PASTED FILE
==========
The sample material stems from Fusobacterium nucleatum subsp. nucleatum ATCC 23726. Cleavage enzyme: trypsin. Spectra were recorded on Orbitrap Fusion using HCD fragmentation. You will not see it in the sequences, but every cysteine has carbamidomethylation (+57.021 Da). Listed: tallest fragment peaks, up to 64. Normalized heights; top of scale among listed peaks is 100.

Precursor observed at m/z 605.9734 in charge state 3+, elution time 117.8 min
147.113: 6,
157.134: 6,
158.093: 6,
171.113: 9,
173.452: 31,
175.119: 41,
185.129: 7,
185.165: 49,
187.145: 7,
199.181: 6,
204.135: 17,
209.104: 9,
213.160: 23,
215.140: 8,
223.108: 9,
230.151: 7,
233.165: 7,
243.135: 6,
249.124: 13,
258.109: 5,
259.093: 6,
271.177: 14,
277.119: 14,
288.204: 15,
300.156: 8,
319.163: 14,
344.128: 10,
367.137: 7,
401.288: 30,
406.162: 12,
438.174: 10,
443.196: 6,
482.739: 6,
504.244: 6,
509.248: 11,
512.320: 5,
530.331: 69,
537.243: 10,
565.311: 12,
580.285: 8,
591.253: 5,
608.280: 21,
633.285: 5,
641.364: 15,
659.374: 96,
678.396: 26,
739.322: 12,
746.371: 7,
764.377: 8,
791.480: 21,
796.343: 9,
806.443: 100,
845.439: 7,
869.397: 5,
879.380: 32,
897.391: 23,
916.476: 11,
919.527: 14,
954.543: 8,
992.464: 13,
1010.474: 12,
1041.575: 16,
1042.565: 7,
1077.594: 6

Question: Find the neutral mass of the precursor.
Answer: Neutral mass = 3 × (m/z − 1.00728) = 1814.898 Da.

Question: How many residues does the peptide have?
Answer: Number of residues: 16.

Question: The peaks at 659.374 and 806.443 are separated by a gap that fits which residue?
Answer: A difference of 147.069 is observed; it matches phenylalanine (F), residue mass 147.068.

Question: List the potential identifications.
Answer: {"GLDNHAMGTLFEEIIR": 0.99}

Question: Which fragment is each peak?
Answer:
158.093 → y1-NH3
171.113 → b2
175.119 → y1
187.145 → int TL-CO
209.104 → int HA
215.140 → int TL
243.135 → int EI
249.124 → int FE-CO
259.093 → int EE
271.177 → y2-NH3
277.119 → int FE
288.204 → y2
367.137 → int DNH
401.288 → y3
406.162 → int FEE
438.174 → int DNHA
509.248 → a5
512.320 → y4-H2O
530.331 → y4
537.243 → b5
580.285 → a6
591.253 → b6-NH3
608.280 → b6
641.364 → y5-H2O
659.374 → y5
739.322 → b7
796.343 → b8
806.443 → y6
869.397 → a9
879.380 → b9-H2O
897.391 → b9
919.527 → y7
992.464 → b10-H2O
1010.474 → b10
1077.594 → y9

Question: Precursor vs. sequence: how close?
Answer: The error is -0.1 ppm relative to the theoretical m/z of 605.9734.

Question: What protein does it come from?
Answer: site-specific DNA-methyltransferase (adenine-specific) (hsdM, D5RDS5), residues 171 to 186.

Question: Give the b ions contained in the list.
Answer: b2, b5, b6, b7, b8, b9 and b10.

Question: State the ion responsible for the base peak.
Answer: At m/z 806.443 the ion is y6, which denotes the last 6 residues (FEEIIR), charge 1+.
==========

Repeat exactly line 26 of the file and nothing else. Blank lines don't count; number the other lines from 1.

288.204: 15,